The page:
No End to Neoliberalism in Germany

What can be expected of Germany’s “traffic light” coalition? More (eco-)austerity, more privatization, more disciplining of the Eurozone, and more disciplining of the working class.

No End to Neoliberalism in Germany

The contours of the coming “traffic-light coalition”—consisting of the Social Democrats (SPD), the Greens, and the market-liberal Free Democrats (FDP)—point towards a neoliberal restoration with a vengeance. The incoming minister of finance, the FDP’s Christian Lindner, will probably give the dreaded Wolfgang Schäuble a run for his money when it comes to enforcing austerity at home and abroad.

The formation of the government has been accompanied by remarkable public displays of unity, which stand in marked contrast to the hostile culture wars between the different milieus during the election. This is probably due in part to the arch-German desire for compromise and pacification, especially in times of escalating social contradictions.

But it also points to a deep consensus as to the principles of success of the Federal Republic. As the sociologist Andreas Reckwitz observed, there was a clear winner amidst a fragmented party landscape marked by the decline of the mass parties of old, the SPD and the Christian Democrats: the urban professional-managerial class (PMC), with its left and right political wings in the Greens and the FDP, respectively. The rancor of today’s culture wars proved ultimately to be nothing more than the narcissism of small differences. What the antagonism concealed is, in fact, a shared commitment to fundamentally (petit-)bourgeois values, such as meritocracy and educational aspiration; a political outlook dedicated to the European Project; an embrace of technological solutions to social issues, be they the sorry state of education or climate change; and, ex negativo, neglect of—if not outright hostility towards—redistribution.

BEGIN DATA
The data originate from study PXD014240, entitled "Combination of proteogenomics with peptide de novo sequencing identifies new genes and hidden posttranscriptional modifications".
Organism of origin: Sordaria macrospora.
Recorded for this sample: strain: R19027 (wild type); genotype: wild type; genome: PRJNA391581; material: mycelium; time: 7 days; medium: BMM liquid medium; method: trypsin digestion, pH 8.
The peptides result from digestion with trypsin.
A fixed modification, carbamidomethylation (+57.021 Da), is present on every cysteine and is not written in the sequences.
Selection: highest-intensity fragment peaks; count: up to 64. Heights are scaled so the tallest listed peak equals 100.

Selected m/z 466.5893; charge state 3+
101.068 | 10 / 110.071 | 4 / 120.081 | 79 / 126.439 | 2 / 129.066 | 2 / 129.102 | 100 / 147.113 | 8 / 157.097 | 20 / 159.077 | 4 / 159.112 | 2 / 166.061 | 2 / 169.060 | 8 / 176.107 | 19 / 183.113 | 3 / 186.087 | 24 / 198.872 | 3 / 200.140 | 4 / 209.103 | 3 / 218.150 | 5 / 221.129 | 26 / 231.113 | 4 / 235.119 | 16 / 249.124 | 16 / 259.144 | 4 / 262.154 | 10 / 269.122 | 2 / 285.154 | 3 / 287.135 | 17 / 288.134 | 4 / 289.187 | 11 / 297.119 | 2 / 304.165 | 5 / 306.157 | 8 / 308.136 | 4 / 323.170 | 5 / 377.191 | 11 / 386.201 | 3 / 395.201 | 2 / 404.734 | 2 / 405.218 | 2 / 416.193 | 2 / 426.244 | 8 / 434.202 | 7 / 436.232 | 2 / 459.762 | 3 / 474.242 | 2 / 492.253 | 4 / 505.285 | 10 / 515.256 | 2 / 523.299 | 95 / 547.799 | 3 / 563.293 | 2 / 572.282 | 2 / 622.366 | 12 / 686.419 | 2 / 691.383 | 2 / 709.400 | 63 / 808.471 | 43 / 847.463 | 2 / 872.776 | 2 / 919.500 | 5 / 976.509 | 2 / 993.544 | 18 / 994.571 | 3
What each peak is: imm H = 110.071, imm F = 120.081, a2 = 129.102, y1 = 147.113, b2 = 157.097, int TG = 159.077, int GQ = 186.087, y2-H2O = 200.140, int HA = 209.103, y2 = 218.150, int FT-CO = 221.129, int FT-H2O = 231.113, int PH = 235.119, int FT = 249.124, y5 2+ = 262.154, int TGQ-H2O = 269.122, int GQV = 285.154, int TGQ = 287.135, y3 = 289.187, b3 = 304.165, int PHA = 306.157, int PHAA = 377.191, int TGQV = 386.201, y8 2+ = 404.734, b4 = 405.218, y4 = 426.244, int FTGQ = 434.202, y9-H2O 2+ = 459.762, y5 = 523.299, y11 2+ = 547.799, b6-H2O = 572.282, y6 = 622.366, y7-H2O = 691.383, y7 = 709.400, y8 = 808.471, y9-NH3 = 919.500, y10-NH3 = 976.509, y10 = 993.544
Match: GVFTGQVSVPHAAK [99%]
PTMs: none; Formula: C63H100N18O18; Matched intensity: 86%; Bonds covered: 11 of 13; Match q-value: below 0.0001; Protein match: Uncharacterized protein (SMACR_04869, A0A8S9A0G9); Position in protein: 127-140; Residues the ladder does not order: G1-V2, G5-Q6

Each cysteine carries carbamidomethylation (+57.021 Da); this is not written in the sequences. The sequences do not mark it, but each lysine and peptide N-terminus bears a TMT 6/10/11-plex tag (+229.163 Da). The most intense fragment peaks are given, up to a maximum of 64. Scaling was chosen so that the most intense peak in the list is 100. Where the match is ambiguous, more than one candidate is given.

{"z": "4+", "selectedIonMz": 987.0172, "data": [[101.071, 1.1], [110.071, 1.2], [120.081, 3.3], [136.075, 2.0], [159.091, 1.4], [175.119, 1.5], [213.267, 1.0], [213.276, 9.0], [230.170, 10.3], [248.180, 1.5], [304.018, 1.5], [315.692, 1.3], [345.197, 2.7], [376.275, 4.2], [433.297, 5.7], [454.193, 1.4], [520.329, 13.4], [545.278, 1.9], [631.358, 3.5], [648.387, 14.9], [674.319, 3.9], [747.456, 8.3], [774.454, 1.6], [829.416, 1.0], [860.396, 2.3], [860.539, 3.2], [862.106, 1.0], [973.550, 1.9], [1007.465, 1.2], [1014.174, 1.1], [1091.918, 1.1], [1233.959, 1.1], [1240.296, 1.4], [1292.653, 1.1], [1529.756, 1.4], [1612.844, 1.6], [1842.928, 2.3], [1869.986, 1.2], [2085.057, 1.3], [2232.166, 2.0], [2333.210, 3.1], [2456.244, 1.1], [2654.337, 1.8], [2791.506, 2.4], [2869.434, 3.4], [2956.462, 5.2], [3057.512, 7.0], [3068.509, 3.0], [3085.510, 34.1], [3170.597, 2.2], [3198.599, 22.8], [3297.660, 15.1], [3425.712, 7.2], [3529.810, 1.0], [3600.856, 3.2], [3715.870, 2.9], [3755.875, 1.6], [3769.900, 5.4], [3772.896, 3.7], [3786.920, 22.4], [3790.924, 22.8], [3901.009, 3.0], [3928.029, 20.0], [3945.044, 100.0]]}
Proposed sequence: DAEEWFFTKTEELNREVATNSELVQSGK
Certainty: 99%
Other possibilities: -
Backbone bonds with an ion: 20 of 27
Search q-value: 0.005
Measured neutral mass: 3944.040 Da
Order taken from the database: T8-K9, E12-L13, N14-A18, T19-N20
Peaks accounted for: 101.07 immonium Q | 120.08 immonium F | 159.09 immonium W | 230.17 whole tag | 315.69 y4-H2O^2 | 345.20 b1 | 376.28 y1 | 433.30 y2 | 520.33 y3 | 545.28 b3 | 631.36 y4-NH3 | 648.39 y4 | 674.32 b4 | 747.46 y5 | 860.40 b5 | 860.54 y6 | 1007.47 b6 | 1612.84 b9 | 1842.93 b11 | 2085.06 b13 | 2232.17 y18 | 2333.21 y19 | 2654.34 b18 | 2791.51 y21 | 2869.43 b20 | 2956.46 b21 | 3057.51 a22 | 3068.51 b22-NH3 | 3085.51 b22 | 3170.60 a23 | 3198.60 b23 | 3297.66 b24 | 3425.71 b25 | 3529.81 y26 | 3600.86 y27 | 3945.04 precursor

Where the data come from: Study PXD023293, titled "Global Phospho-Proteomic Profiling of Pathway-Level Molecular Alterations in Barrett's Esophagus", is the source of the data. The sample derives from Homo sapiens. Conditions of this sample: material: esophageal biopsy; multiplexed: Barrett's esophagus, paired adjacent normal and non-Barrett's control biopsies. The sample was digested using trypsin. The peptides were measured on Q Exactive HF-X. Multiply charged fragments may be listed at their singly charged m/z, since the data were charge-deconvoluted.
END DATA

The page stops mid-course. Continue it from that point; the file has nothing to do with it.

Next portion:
But the PMC is also the motive force behind another party, one overwhelmingly representing and represented by academics: Die Linke. The party experienced a humiliating defeat and was only able to maintain its representation in parliament by a hair. How should we understand the disappointing performance of a self-avowed democratic socialist party in times of increasing social antagonism and popular support for economic redistribution (see, for example, the tremendous support for socializing the real estate juggernaut Deutsche Wohnen in a local referendum in Berlin)?

Some blame this electoral bankruptcy on Die Linke’s perennial enfant terrible, Sahra Wagenknecht, a politician with maverick positions regarding Covid and wokeness. It may not have been her divisiveness, however, but rather her party’s conciliatory attitude towards the center-left (for example, on the question of NATO) that was the problem. There’s no courting this constituency—mostly interested in identity politics and the environment, and less so in bread-and-butter issues—which already has its party: the Greens. It turns out the latter were simply unbeatable on this playing field.

As with many bourgeois democracies, voter turnout is generally lowest in the poorest areas. Welfare recipients probably have little more to expect from the state than a euphemistic rebranding of the extremely punitive Hartz IV system as “Bürgergeld” (citizen money). So far, these changes amount to little more than a meager increase in monthly payments—which most likely will be wiped out by inflation—plus a vague commitment to making the application process less bureaucratic.

Whatever manifestations of “anti-politics”, or of rebellions against the establishment, that Germany may have witnessed in the years leading up to the elections have been successfully recuperated by the managerial center. For example, the massive, youth-driven Fridays for Future movement was wooed by and incorporated into the Green Party. If the high turnout of young, first-time voters is any indication, the move was massively successful. However, the fairly unambitious agreements on decarbonization in the coalition treaty will probably prove a rude awakening for at least a significant part of this idealistic, morality-driven constituency.

On the other wing of the managerial center, the FDP appears to have been able to capitalize on widespread discontent with the increasingly erratic handling of the Covid-19 pandemic by posing as the champions of civil liberties, especially when it comes to education. The party strongly opposed school closures and seems to have been rewarded by many first-time voters.